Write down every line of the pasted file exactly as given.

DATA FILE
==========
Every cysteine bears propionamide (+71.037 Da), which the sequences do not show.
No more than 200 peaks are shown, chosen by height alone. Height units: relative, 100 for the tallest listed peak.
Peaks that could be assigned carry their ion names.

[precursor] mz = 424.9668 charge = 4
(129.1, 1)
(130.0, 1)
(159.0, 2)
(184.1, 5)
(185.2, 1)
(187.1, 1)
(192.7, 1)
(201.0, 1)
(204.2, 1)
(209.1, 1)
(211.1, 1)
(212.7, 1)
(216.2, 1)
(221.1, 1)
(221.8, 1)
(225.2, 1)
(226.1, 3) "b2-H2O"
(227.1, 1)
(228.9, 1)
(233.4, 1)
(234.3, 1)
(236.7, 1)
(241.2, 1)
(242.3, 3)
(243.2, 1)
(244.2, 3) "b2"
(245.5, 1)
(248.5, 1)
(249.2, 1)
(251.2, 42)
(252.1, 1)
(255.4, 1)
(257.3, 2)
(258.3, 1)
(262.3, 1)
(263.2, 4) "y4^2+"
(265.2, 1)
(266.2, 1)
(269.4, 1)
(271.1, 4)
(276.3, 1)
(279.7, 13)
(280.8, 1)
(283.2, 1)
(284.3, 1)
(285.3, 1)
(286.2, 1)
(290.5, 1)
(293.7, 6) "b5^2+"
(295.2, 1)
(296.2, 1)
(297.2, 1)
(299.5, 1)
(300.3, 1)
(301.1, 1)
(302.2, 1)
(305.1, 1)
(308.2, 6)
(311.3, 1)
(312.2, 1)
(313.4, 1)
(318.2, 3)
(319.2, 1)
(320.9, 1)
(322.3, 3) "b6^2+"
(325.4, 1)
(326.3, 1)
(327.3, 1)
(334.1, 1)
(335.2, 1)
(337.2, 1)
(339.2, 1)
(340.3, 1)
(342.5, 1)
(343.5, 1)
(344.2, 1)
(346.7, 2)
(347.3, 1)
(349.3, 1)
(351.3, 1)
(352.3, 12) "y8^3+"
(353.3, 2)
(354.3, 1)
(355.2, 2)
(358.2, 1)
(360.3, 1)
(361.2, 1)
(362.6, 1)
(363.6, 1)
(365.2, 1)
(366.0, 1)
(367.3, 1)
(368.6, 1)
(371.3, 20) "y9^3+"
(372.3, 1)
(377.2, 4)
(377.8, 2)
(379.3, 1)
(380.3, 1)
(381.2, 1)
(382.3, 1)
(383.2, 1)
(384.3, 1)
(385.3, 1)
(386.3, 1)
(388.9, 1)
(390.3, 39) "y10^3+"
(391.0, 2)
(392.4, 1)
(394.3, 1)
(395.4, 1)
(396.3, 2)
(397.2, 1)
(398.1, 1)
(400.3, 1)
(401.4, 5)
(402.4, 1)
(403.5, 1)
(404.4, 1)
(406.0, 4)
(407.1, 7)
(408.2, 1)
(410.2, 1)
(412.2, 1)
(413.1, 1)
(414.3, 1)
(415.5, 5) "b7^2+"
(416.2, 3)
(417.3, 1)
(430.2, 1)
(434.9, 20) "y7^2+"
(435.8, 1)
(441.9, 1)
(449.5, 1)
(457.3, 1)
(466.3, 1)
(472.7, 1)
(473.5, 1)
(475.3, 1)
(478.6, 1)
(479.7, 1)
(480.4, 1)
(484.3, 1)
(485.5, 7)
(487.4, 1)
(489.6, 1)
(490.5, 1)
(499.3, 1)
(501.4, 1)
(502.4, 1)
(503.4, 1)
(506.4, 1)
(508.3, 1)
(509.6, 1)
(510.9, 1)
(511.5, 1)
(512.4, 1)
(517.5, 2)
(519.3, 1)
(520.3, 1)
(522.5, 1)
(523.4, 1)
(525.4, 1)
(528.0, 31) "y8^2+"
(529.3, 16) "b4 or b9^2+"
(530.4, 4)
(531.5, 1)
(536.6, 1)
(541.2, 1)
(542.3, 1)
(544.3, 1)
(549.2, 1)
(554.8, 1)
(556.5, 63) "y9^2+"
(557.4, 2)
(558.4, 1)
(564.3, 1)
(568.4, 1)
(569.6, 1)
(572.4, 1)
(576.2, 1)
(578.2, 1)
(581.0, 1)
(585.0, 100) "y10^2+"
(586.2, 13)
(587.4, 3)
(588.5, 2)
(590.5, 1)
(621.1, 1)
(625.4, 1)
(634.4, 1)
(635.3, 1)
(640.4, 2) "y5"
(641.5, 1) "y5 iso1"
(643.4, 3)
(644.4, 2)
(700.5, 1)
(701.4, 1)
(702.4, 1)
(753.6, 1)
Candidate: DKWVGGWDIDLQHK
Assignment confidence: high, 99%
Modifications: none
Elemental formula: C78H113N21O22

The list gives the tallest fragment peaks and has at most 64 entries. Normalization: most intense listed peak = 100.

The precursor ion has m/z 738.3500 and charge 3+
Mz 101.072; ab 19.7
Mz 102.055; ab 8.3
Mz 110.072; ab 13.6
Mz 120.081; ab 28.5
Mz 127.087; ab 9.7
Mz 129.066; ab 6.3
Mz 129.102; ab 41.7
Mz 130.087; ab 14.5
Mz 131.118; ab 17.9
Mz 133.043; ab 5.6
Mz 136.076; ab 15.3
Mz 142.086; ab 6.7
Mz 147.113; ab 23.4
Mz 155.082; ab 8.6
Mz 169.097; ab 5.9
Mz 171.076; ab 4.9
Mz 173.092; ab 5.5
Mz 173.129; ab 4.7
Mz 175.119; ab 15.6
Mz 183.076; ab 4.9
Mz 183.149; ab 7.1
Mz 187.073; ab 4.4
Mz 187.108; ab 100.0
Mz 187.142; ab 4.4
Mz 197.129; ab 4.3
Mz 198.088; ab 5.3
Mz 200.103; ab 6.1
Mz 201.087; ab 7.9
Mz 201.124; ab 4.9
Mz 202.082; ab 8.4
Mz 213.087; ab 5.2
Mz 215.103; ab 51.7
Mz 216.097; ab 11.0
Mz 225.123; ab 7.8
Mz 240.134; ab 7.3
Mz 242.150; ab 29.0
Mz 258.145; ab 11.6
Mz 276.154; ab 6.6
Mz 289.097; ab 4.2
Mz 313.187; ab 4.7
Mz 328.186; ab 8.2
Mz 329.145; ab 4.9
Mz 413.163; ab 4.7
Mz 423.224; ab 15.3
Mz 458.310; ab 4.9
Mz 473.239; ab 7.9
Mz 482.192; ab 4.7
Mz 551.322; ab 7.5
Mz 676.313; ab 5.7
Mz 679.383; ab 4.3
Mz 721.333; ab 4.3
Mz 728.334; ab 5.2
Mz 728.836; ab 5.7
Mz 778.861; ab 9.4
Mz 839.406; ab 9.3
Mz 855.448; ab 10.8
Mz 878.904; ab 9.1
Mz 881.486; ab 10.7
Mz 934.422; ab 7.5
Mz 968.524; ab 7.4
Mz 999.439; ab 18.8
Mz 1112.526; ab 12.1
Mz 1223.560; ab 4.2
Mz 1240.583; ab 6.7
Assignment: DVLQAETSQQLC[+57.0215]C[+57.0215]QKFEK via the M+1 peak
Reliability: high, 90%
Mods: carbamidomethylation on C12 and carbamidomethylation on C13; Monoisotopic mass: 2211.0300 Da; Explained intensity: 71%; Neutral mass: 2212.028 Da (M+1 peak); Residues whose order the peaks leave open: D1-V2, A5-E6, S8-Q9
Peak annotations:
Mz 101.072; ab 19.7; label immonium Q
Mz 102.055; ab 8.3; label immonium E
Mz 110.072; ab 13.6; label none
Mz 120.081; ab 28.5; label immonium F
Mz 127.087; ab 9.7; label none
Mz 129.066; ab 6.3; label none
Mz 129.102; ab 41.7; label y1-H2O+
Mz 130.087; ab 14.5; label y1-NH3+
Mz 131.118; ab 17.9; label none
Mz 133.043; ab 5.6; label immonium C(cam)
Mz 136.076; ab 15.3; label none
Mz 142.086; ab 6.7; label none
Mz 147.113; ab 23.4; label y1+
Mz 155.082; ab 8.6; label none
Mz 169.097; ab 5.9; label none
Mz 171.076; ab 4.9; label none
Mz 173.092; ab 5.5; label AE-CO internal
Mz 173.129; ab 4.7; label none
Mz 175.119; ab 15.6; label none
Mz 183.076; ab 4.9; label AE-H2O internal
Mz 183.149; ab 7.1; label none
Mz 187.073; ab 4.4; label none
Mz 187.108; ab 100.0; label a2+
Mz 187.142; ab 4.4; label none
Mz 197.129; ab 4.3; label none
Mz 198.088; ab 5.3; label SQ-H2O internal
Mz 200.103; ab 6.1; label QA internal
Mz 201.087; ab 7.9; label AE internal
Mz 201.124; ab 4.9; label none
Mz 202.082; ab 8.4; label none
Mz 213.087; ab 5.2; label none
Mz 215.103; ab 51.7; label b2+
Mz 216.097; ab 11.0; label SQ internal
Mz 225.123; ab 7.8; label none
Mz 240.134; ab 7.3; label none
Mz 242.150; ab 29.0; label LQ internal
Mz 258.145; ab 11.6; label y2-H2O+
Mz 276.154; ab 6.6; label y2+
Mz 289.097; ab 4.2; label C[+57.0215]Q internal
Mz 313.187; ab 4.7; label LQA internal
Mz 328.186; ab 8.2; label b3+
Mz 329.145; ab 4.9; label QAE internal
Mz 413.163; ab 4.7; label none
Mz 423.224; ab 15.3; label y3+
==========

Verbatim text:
Every cysteine bears propionamide (+71.037 Da), which the sequences do not show.
No more than 200 peaks are shown, chosen by height alone. Height units: relative, 100 for the tallest listed peak.
Peaks that could be assigned carry their ion names.

[precursor] mz = 424.9668 charge = 4
(129.1, 1)
(130.0, 1)
(159.0, 2)
(184.1, 5)
(185.2, 1)
(187.1, 1)
(192.7, 1)
(201.0, 1)
(204.2, 1)
(209.1, 1)
(211.1, 1)
(212.7, 1)
(216.2, 1)
(221.1, 1)
(221.8, 1)
(225.2, 1)
(226.1, 3) "b2-H2O"
(227.1, 1)
(228.9, 1)
(233.4, 1)
(234.3, 1)
(236.7, 1)
(241.2, 1)
(242.3, 3)
(243.2, 1)
(244.2, 3) "b2"
(245.5, 1)
(248.5, 1)
(249.2, 1)
(251.2, 42)
(252.1, 1)
(255.4, 1)
(257.3, 2)
(258.3, 1)
(262.3, 1)
(263.2, 4) "y4^2+"
(265.2, 1)
(266.2, 1)
(269.4, 1)
(271.1, 4)
(276.3, 1)
(279.7, 13)
(280.8, 1)
(283.2, 1)
(284.3, 1)
(285.3, 1)
(286.2, 1)
(290.5, 1)
(293.7, 6) "b5^2+"
(295.2, 1)
(296.2, 1)
(297.2, 1)
(299.5, 1)
(300.3, 1)
(301.1, 1)
(302.2, 1)
(305.1, 1)
(308.2, 6)
(311.3, 1)
(312.2, 1)
(313.4, 1)
(318.2, 3)
(319.2, 1)
(320.9, 1)
(322.3, 3) "b6^2+"
(325.4, 1)
(326.3, 1)
(327.3, 1)
(334.1, 1)
(335.2, 1)
(337.2, 1)
(339.2, 1)
(340.3, 1)
(342.5, 1)
(343.5, 1)
(344.2, 1)
(346.7, 2)
(347.3, 1)
(349.3, 1)
(351.3, 1)
(352.3, 12) "y8^3+"
(353.3, 2)
(354.3, 1)
(355.2, 2)
(358.2, 1)
(360.3, 1)
(361.2, 1)
(362.6, 1)
(363.6, 1)
(365.2, 1)
(366.0, 1)
(367.3, 1)
(368.6, 1)
(371.3, 20) "y9^3+"
(372.3, 1)
(377.2, 4)
(377.8, 2)
(379.3, 1)
(380.3, 1)
(381.2, 1)
(382.3, 1)
(383.2, 1)
(384.3, 1)
(385.3, 1)
(386.3, 1)
(388.9, 1)
(390.3, 39) "y10^3+"
(391.0, 2)
(392.4, 1)
(394.3, 1)
(395.4, 1)
(396.3, 2)
(397.2, 1)
(398.1, 1)
(400.3, 1)
(401.4, 5)
(402.4, 1)
(403.5, 1)
(404.4, 1)
(406.0, 4)
(407.1, 7)
(408.2, 1)
(410.2, 1)
(412.2, 1)
(413.1, 1)
(414.3, 1)
(415.5, 5) "b7^2+"
(416.2, 3)
(417.3, 1)
(430.2, 1)
(434.9, 20) "y7^2+"
(435.8, 1)
(441.9, 1)
(449.5, 1)
(457.3, 1)
(466.3, 1)
(472.7, 1)
(473.5, 1)
(475.3, 1)
(478.6, 1)
(479.7, 1)
(480.4, 1)
(484.3, 1)
(485.5, 7)
(487.4, 1)
(489.6, 1)
(490.5, 1)
(499.3, 1)
(501.4, 1)
(502.4, 1)
(503.4, 1)
(506.4, 1)
(508.3, 1)
(509.6, 1)
(510.9, 1)
(511.5, 1)
(512.4, 1)
(517.5, 2)
(519.3, 1)
(520.3, 1)
(522.5, 1)
(523.4, 1)
(525.4, 1)
(528.0, 31) "y8^2+"
(529.3, 16) "b4 or b9^2+"
(530.4, 4)
(531.5, 1)
(536.6, 1)
(541.2, 1)
(542.3, 1)
(544.3, 1)
(549.2, 1)
(554.8, 1)
(556.5, 63) "y9^2+"
(557.4, 2)
(558.4, 1)
(564.3, 1)
(568.4, 1)
(569.6, 1)
(572.4, 1)
(576.2, 1)
(578.2, 1)
(581.0, 1)
(585.0, 100) "y10^2+"
(586.2, 13)
(587.4, 3)
(588.5, 2)
(590.5, 1)
(621.1, 1)
(625.4, 1)
(634.4, 1)
(635.3, 1)
(640.4, 2) "y5"
(641.5, 1) "y5 iso1"
(643.4, 3)
(644.4, 2)
(700.5, 1)
(701.4, 1)
(702.4, 1)
(753.6, 1)
Candidate: DKWVGGWDIDLQHK
Assignment confidence: high, 99%
Modifications: none
Elemental formula: C78H113N21O22

The list gives the tallest fragment peaks and has at most 64 entries. Normalization: most intense listed peak = 100.

The precursor ion has m/z 738.3500 and charge 3+
Mz 101.072; ab 19.7
Mz 102.055; ab 8.3
Mz 110.072; ab 13.6
Mz 120.081; ab 28.5
Mz 127.087; ab 9.7
Mz 129.066; ab 6.3
Mz 129.102; ab 41.7
Mz 130.087; ab 14.5
Mz 131.118; ab 17.9
Mz 133.043; ab 5.6
Mz 136.076; ab 15.3
Mz 142.086; ab 6.7
Mz 147.113; ab 23.4
Mz 155.082; ab 8.6
Mz 169.097; ab 5.9
Mz 171.076; ab 4.9
Mz 173.092; ab 5.5
Mz 173.129; ab 4.7
Mz 175.119; ab 15.6
Mz 183.076; ab 4.9
Mz 183.149; ab 7.1
Mz 187.073; ab 4.4
Mz 187.108; ab 100.0
Mz 187.142; ab 4.4
Mz 197.129; ab 4.3
Mz 198.088; ab 5.3
Mz 200.103; ab 6.1
Mz 201.087; ab 7.9
Mz 201.124; ab 4.9
Mz 202.082; ab 8.4
Mz 213.087; ab 5.2
Mz 215.103; ab 51.7
Mz 216.097; ab 11.0
Mz 225.123; ab 7.8
Mz 240.134; ab 7.3
Mz 242.150; ab 29.0
Mz 258.145; ab 11.6
Mz 276.154; ab 6.6
Mz 289.097; ab 4.2
Mz 313.187; ab 4.7
Mz 328.186; ab 8.2
Mz 329.145; ab 4.9
Mz 413.163; ab 4.7
Mz 423.224; ab 15.3
Mz 458.310; ab 4.9
Mz 473.239; ab 7.9
Mz 482.192; ab 4.7
Mz 551.322; ab 7.5
Mz 676.313; ab 5.7
Mz 679.383; ab 4.3
Mz 721.333; ab 4.3
Mz 728.334; ab 5.2
Mz 728.836; ab 5.7
Mz 778.861; ab 9.4
Mz 839.406; ab 9.3
Mz 855.448; ab 10.8
Mz 878.904; ab 9.1
Mz 881.486; ab 10.7
Mz 934.422; ab 7.5
Mz 968.524; ab 7.4
Mz 999.439; ab 18.8
Mz 1112.526; ab 12.1
Mz 1223.560; ab 4.2
Mz 1240.583; ab 6.7
Assignment: DVLQAETSQQLC[+57.0215]C[+57.0215]QKFEK via the M+1 peak
Reliability: high, 90%
Mods: carbamidomethylation on C12 and carbamidomethylation on C13; Monoisotopic mass: 2211.0300 Da; Explained intensity: 71%; Neutral mass: 2212.028 Da (M+1 peak); Residues whose order the peaks leave open: D1-V2, A5-E6, S8-Q9
Peak annotations:
Mz 101.072; ab 19.7; label immonium Q
Mz 102.055; ab 8.3; label immonium E
Mz 110.072; ab 13.6; label none
Mz 120.081; ab 28.5; label immonium F
Mz 127.087; ab 9.7; label none
Mz 129.066; ab 6.3; label none
Mz 129.102; ab 41.7; label y1-H2O+
Mz 130.087; ab 14.5; label y1-NH3+
Mz 131.118; ab 17.9; label none
Mz 133.043; ab 5.6; label immonium C(cam)
Mz 136.076; ab 15.3; label none
Mz 142.086; ab 6.7; label none
Mz 147.113; ab 23.4; label y1+
Mz 155.082; ab 8.6; label none
Mz 169.097; ab 5.9; label none
Mz 171.076; ab 4.9; label none
Mz 173.092; ab 5.5; label AE-CO internal
Mz 173.129; ab 4.7; label none
Mz 175.119; ab 15.6; label none
Mz 183.076; ab 4.9; label AE-H2O internal
Mz 183.149; ab 7.1; label none
Mz 187.073; ab 4.4; label none
Mz 187.108; ab 100.0; label a2+
Mz 187.142; ab 4.4; label none
Mz 197.129; ab 4.3; label none
Mz 198.088; ab 5.3; label SQ-H2O internal
Mz 200.103; ab 6.1; label QA internal
Mz 201.087; ab 7.9; label AE internal
Mz 201.124; ab 4.9; label none
Mz 202.082; ab 8.4; label none
Mz 213.087; ab 5.2; label none
Mz 215.103; ab 51.7; label b2+
Mz 216.097; ab 11.0; label SQ internal
Mz 225.123; ab 7.8; label none
Mz 240.134; ab 7.3; label none
Mz 242.150; ab 29.0; label LQ internal
Mz 258.145; ab 11.6; label y2-H2O+
Mz 276.154; ab 6.6; label y2+
Mz 289.097; ab 4.2; label C[+57.0215]Q internal
Mz 313.187; ab 4.7; label LQA internal
Mz 328.186; ab 8.2; label b3+
Mz 329.145; ab 4.9; label QAE internal
Mz 413.163; ab 4.7; label none
Mz 423.224; ab 15.3; label y3+